In-school discussion about activism not consistent, research shows

Recent research about how teacher education programs teach about activism revealed that discussions about protest, activism and advocacy are not being avoided, yet many schools are not overly proactive about inclusion of activism within their curriculum.

Stephanie Schroeder, assistant professor of education (social studies education) in Penn State’s College of Education, said with a wave of teacher strikes over the past few years, she and her collaborators wondered how teacher educators were approaching activism with their students.

She and two colleagues presented “Activism is Advocating: How Educator Preparation Programs Teach About Teacher Activism” at the virtual American Educational Research Association (AERA) conference in April and followed that with “Pandemics, Social Justice and Social Media: Antibias, Antiracist Edu-Influences Instagram Messaging During COVID-19.” Her AERA roundtable discussion was “Technology’s Role in Culturally Responsive Instruction and Antiracism.”

The research on the first of Schroeder’s two projects — conducted with Assistant Professor Todd McCardle and Associate Professor Stacey Korson from Eastern Kentucky University — focused particularly on states that experienced a high number of teacher strikes. Schroeder explained that the primary method of including discussions of activism they discovered was through discussion of current events.

They queried how — and if — these teacher educators include discussion of activism if it is not appearing in the news. They also questioned whether social justice teaching practices, professional advocacy (lobbying for change through lawmakers) and voting are adequate.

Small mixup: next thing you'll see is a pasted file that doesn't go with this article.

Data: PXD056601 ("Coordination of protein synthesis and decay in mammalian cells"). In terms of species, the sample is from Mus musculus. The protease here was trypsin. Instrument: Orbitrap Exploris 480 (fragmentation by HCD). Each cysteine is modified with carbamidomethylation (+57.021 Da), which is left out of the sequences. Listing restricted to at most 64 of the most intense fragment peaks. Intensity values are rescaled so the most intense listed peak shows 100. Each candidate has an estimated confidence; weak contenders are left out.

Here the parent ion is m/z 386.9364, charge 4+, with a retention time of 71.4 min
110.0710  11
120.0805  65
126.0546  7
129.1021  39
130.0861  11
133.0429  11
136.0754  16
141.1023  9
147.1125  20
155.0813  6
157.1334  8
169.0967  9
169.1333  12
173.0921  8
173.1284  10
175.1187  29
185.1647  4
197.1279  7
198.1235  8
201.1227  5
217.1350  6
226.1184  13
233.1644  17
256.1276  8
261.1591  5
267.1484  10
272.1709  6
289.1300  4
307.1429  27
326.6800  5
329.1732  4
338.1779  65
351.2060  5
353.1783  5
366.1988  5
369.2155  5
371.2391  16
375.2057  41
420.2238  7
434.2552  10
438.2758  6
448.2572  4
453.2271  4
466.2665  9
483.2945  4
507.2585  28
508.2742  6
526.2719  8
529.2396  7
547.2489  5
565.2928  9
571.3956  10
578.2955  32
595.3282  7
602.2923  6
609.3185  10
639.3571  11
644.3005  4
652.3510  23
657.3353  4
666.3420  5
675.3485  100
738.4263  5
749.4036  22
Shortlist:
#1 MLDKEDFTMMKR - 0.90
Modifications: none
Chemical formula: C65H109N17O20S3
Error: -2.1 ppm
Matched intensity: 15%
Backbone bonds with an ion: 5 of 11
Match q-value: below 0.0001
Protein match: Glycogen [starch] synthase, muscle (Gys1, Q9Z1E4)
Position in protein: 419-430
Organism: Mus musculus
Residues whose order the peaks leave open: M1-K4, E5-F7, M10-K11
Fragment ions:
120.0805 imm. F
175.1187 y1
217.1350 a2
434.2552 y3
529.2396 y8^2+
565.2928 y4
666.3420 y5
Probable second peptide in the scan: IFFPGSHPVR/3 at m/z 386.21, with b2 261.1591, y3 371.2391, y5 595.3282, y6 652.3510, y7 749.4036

Data sources include transcripts of 10 interviews with teacher educators and survey data from 142 faculty members from 43 institutions across four states with high profile teacher activism, Schroeder said. Findings indicate that the participants recognized tension within their institutions regarding how to educate (if at all) future teachers to advocate for their chosen profession.

“I think there was an absence of knowledge of how institutions sought to address teacher activism and advocacy. Many teacher educators who participated in the study independently addressed activism with their students, but they indicated that there was no coherent messaging from the institution or college or department regarding activism in general or specific protests and/or strikes,” Schroeder said. “This, I think, is a problem given the increasing attacks on public education.”

The methods by which teachers who were surveyed addressed activism with pre-service teachers, according to Schroeder, included emphasizing that activism is part of their duty to the profession; teaching about education advocacy at the ballot box and through representatives; discussing current events that involve teacher activism as well as local protests; and teaching about social justice teaching practices, suggesting that activism occurs through teaching.

Schroeder said she studied the Opt Out Florida Movement, in which parents in Florida protested high-stakes standardized testing in 2016, while she was earning her doctorate at the University of Florida. That sparked her interest in her second project on how people use social media to organize and learn and how they take their online learning and networking and translate that into actual action to make their desired change.